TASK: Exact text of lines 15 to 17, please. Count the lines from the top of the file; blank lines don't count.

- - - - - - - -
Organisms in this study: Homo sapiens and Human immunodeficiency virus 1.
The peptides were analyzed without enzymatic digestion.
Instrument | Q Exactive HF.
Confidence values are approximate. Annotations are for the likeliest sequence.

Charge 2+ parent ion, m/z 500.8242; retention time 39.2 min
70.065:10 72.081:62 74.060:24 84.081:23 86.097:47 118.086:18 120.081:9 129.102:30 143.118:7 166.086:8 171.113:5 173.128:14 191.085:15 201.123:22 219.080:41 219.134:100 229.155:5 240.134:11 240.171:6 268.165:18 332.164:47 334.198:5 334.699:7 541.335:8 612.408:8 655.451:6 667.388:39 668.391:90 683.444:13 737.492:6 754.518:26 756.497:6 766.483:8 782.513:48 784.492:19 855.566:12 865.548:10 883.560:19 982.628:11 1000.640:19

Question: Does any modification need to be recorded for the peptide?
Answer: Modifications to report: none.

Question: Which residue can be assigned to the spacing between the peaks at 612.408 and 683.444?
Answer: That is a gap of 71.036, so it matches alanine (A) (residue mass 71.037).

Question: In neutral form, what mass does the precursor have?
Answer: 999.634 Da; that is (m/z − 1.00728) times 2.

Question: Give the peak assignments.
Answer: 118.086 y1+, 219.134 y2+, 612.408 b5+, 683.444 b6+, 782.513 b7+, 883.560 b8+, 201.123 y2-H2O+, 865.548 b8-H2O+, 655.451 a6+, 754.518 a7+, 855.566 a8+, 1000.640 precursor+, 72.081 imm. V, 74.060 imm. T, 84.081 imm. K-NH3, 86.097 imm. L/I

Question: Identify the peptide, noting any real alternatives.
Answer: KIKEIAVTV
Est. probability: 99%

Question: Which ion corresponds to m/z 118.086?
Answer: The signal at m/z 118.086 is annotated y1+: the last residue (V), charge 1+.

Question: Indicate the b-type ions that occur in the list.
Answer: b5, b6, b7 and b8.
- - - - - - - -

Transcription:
Question: Identify the peptide, noting any real alternatives.
Answer: KIKEIAVTV
Est. probability: 99%